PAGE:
- The Washington Times - Sunday, January 9, 2005

NAIROBI, Kenya — One of Africa’s oldest and bloodiest civil wars may be nearing an end as the government of Sudan and southern-based rebels today formally sign a peace deal strongly backed by the Bush administration.

The architects of the deal, Sudanese First Vice President Ali Osman Taha and rebel military commander John Garang, said yesterday they hoped the complex pact to end a 22-year-old insurrection also would boost prospects for peace in Darfur, the western Sudanese region where a government-backed campaign to crush a separate rebellion was called a “genocide” by Secretary of State Colin L. Powell in September.

Mr. Powell, who will witness the signing of the agreement at a soccer stadium in the Kenyan capital, finessed questions yesterday over whether the Khartoum government was still guilty of genocide, despite a new U.N. status report that found violence in Darfur was increasing and the government was beefing up its forces in the region.

“I hope that this government will show to the people of Darfur and to the belligerents of Darfur a new face,” Mr. Powell said, “and that the new unity government can persuade the rebels to enter a political process and not keep attacking.”

He sidestepped a question on whether government-supported Arab militias remain engaged in the genocidal campaign against Darfur’s black-African population.

“My judgment [in September] was that genocide was taking place,” he said, adding he had not seen the latest U.N. report.

The accord would end a war that has claimed an estimated 2 million lives and bring a measure of stability to a country that has known only 11 years of peace since independence in 1956.

While the ethnic, religious and political crosscurrents in Sudan are fluid and bewilderingly complex, the crux of the various disputes has been resentment by Sudan’s various regions to dominance by a small Arab Muslim elite based in Khartoum.

Disputes over territory, government jobs, revenues and oil — much of it located in the rebellious south — have only intensified the conflict.

U.S. human rights and Christian conservative groups also have pressured the U.S. government to act to protect black Christian and animist groups in the south from the Islamic north.

Key points in the agreement include the formation of a 39,000-strong national army melding government troops and forces from the Sudan People’s Liberation Army (SPLA), sharing of oil revenues and key government posts and a six-year period of autonomy for the south, followed by a referendum in the south on independence.

The two sides were thought to be close to a deal repeatedly over the past eight months, but disputes over implementation delayed the final deal until Dec. 31.

Mr. Garang, who has led the southern rebellion for two decades, is supposed to replace Mr. Taha as first vice president, but he cautioned that a new constitution still must be drafted and would not even give a date yesterday on when he might move to Khartoum.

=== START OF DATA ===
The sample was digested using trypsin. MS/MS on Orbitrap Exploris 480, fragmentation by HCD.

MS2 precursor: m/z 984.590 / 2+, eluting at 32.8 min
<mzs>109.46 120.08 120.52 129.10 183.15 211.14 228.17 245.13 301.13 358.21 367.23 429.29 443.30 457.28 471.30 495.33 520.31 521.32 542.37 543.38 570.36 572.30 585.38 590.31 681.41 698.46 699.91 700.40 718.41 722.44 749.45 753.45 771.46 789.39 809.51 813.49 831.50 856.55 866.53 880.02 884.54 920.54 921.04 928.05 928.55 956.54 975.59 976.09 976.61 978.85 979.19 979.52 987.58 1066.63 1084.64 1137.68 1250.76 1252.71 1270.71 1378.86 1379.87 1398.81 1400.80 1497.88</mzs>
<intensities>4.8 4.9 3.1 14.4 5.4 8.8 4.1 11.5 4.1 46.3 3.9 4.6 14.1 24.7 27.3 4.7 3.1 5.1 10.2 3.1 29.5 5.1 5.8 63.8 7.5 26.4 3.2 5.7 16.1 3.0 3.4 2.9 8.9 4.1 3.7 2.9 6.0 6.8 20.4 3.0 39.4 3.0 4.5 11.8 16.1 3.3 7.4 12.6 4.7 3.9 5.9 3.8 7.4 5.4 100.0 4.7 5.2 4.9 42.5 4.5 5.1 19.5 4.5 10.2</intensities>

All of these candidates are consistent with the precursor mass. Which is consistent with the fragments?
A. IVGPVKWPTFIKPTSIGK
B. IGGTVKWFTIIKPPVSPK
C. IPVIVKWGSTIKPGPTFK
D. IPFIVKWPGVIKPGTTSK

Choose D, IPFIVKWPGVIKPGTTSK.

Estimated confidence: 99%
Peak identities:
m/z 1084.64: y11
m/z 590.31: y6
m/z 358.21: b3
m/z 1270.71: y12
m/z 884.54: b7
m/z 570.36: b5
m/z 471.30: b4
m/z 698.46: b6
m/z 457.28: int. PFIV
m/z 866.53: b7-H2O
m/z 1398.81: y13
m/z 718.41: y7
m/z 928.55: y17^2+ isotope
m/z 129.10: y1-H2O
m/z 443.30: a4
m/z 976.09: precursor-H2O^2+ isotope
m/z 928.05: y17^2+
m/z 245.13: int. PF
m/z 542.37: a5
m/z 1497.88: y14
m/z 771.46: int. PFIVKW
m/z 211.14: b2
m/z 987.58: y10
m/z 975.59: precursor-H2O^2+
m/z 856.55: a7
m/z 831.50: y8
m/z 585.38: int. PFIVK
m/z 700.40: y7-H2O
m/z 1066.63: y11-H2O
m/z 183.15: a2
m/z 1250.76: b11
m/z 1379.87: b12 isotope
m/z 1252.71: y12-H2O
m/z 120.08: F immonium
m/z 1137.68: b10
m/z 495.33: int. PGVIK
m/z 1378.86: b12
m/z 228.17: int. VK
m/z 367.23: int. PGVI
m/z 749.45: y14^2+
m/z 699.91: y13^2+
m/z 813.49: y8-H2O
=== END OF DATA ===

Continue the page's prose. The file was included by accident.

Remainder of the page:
“I still command an army that could not possibly get to Khartoum right now,” he said.

Khartoum has fiercely resisted international pressure over Darfur, but Mr. Taha said the Islamic government has “made up its mind to join hands to resolve the situation in Darfur so we can finally have a national, comprehensive peace.”

Private analysts are divided over how the north-south pact will affect the separate conflict in Darfur, where a government battle with two rebel groups has led to some 70,000 deaths since March.

Some think if the north-south deal holds, it could prove a model for Darfur, and allow the government to focus on a political settlement there.

Mr. Powell said the United States would provide new aid to Sudan with the signing of the peace deal, but it would be targeted to reconstruction and infrastructure in the war-battered south. He said sanctions would remain on Khartoum, adding that he hoped the peace process in time would lead to a normalization of relations.

But Rep. Frank R. Wolf, the Virginia Republican who visited Darfur last summer and has been a leading critic of Khartoum on Capitol Hill, said the United States should not reward Sudan for making peace with the south until the atrocities in Darfur stop.

“This is a wonderful event, and the government should be applauded. But what about the 70,000 dead and all the women raped in Darfur?” Mr. Wolf said yesterday in an interview.

Mr. Wolf said the United Nations faced a critical test in Darfur.

“The international community [and] the United Nations should be devoting as much attention to Darfur as they have to the [Indian Ocean] tsunami,” Mr. Wolf said. “We in the United States can’t be giving new aid to the government of Sudan until the Darfur violence is stopped.”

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